medConfidential Bulletin, 21st April 2017

21 April 2017 — medConfidential

Though the political focus is on the General Election, the ‘STP shuffle’ remains highly significant. Whatever the result in June, both funding and decision-making for health and care services will be increasingly devolved to local areas.

What’s happened? General Election!

What medConfidential will be looking for in every party’s Manifesto is rather simple:

Will patients know how their medical records have been used?

A straightforward “Yes, they will” or “No, they will not” will suffice.

Every flow of data into, across and out of the NHS and care system should be consensual, safe, and transparent – there need be no conflict between good research, good ethics and good medical care.

We shall provide more detail on how this relates to current issues like Genomics and AI in due course – but the question to which there must be a clear answer, for whatever the future brings is: Will you know how data about you is used?

Update on DPA Section 10 notices

Last December, NHS Digital and Public Health England (PHE) were sent hundreds of Section 10 Data Protection Act notices by patients who had opted out, insisting that their data should not be sold – even through a loophole.

Though there were some ‘boilerplate’ responses, both bodies effectively ignored every single one of those notices. Patients’ data continues to be sold for commercial re-use, and further problems have emerged:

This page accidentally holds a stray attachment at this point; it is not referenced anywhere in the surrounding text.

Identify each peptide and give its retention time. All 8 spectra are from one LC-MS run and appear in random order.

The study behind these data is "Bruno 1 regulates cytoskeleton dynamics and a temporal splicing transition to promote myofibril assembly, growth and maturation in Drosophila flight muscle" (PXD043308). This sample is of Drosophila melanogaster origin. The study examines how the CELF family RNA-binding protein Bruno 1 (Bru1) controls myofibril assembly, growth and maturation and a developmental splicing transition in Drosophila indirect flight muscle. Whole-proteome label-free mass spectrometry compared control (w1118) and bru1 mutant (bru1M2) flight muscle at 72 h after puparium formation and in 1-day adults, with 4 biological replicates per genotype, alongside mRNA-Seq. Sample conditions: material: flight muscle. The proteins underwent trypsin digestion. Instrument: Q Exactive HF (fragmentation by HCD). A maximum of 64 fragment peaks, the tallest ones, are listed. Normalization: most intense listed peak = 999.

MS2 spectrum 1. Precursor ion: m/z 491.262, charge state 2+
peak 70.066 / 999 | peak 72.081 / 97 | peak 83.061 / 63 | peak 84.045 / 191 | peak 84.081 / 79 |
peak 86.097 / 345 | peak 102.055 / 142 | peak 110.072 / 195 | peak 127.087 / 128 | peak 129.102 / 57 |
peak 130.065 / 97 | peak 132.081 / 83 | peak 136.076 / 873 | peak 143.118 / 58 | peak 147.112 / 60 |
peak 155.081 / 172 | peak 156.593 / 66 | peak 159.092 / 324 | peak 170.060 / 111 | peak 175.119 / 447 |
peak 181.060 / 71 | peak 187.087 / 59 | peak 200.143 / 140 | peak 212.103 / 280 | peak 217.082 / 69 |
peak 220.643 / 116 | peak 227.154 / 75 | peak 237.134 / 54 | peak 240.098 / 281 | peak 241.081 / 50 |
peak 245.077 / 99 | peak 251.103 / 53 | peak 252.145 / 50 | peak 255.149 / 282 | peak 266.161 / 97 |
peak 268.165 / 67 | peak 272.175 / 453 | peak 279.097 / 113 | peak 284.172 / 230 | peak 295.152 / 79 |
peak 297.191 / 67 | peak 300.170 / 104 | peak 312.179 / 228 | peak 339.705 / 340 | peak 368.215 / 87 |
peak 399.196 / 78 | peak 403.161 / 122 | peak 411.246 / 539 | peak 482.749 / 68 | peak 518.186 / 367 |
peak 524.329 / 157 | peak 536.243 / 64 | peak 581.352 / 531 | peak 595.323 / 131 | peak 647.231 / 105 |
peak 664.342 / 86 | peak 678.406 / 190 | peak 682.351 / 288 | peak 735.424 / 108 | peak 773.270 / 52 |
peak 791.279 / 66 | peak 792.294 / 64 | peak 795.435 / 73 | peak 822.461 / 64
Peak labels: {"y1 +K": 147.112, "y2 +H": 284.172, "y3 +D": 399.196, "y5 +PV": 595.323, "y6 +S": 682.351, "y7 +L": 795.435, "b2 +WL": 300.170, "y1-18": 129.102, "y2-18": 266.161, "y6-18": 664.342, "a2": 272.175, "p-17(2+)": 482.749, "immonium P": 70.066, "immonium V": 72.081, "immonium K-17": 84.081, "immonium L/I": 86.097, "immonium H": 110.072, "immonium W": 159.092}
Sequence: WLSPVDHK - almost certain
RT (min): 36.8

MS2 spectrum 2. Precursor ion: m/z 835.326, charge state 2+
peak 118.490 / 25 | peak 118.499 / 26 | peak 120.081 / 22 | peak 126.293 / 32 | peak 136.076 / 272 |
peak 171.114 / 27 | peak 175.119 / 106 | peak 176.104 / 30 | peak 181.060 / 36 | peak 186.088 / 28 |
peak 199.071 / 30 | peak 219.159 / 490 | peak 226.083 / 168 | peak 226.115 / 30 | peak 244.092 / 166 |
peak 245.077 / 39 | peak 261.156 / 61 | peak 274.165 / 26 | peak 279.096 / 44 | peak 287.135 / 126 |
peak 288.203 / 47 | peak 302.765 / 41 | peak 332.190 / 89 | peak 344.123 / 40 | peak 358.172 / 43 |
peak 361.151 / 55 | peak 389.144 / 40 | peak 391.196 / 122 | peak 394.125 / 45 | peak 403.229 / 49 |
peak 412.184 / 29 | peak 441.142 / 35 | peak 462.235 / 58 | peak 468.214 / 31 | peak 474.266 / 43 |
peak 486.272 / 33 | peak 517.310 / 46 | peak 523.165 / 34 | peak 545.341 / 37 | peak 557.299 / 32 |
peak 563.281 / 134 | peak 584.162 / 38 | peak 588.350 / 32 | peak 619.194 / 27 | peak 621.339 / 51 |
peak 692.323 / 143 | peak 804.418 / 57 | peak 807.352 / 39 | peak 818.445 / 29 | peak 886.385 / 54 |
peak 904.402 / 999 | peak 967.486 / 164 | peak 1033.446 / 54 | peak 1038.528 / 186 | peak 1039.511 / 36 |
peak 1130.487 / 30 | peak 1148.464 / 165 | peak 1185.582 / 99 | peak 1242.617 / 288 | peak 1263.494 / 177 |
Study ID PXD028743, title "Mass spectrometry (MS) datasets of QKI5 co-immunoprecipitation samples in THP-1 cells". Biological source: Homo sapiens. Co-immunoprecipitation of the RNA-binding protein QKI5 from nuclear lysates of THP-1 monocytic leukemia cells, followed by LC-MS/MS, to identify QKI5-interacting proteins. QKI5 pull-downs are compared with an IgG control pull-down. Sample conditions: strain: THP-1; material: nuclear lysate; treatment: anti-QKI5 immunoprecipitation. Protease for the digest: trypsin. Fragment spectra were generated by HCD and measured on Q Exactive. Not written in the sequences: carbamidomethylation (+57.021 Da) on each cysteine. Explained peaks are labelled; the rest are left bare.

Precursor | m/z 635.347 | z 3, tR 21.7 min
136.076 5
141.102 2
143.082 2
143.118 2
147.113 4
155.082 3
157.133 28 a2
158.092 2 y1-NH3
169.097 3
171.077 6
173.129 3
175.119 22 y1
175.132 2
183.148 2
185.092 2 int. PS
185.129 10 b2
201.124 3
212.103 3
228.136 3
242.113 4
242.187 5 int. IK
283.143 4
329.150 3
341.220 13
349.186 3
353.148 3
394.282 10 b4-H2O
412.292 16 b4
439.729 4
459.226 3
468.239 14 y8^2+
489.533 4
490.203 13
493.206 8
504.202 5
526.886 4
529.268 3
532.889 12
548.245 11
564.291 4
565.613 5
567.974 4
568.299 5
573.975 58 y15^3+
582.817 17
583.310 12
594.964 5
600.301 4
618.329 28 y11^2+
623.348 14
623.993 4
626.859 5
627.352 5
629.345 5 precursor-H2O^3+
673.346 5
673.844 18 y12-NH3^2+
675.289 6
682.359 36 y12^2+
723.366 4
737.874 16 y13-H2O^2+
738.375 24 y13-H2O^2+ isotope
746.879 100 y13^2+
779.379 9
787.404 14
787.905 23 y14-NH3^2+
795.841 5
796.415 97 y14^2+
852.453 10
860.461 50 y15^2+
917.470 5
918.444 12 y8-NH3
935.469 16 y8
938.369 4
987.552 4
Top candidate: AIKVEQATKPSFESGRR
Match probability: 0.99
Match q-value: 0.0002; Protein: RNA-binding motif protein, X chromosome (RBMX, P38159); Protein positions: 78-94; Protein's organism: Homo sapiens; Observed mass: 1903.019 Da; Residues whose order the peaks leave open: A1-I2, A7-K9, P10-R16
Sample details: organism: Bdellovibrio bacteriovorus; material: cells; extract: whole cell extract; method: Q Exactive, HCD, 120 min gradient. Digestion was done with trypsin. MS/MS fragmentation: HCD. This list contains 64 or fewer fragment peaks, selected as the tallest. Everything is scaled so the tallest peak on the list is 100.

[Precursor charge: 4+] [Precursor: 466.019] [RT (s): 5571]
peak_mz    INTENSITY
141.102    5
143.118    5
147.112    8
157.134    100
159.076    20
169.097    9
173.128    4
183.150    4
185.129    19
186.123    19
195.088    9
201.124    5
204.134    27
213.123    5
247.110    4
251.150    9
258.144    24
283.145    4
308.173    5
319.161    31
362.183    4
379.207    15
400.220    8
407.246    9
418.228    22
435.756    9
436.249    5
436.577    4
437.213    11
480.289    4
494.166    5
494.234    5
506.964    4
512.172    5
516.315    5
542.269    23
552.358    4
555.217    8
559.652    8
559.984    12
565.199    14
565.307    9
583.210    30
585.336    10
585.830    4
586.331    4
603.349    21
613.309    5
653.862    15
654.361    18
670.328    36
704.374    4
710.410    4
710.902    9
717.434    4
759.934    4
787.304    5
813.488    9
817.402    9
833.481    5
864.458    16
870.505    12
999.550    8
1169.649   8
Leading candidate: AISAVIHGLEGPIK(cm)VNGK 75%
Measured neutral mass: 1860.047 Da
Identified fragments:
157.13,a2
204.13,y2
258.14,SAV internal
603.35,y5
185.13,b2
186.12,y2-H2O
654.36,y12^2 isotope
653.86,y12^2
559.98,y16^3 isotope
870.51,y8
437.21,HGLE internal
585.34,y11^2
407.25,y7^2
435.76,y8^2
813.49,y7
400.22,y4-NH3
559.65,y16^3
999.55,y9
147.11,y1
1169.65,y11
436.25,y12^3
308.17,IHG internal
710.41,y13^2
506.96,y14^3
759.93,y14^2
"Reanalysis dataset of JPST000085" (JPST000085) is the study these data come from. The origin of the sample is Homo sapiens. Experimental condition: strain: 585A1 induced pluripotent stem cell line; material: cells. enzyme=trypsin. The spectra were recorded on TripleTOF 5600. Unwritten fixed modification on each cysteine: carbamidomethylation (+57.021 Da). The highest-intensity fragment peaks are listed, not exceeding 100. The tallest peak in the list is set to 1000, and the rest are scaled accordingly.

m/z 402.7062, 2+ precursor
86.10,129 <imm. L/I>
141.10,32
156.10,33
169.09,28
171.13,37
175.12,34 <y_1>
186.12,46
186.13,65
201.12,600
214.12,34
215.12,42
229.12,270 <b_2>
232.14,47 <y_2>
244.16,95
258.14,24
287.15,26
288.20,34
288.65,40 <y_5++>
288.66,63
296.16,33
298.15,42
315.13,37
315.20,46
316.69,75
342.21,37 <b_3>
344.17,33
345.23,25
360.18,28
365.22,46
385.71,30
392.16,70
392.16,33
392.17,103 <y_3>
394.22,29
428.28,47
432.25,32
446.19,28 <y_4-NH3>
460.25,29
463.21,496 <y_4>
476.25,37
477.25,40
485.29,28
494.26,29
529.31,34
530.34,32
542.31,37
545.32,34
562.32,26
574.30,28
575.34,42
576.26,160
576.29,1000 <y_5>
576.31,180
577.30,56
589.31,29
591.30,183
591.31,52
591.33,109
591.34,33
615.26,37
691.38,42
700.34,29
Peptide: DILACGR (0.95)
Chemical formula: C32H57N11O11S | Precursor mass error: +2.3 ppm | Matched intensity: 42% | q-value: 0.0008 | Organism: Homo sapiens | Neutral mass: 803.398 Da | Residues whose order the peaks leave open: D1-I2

• PHE considers itself exempt from existing opt-outs; will it make you opt out again?  

  • What about the NHS? Will the Government’s response to Caldicott 3 force yet another opt-out?

It is understood the Caldicott Consent Model should include overrides – and some exceptions, where required by law – but this should not be at the whim of Public Health England, which still copies patient data to companies in secret. PHE said it was becoming transparent, but its own actions give lie to this and still it demands more data.

If you want to know public health information about your area, PHE thinks you should use a site called “fingertips” – which gives you a mountain of statistics, a trowel, and suggests you start digging. If you want to see the biggest public health issues in your area, you may want to try this list instead.

Speaking of digging…

Questions for the elections; what is your lived experience of the NHS?

With STPs and financial devolution on the way, it’s the candidates who are elected in your area who’ll be making decisions that will impact directly on your, your family’s and your community’s health and care services – and the exploitation (or not) of your medical records.

In the run-up to the elections, all you need do is ask the people who canvas you some straightforward questions, share some of what you know from your own experience, and put up a poster to encourage your neighbours to do the same. Here are our suggestions:

  • Does [the candidate] agree that everyone should be told how the council and NHS use their data?

  • Given the political choices that are changing the NHS in your area, how would your own or your family’s past experience of the NHS have been different?

  • What are [the candidate]’s priorities for reducing problems that put a strain on your community’s NHS and care services?

If you get answers, please do post them on facebook and in other appropriate forums, so others can see them too.

Phil Booth & Sam Smith

21st April 2017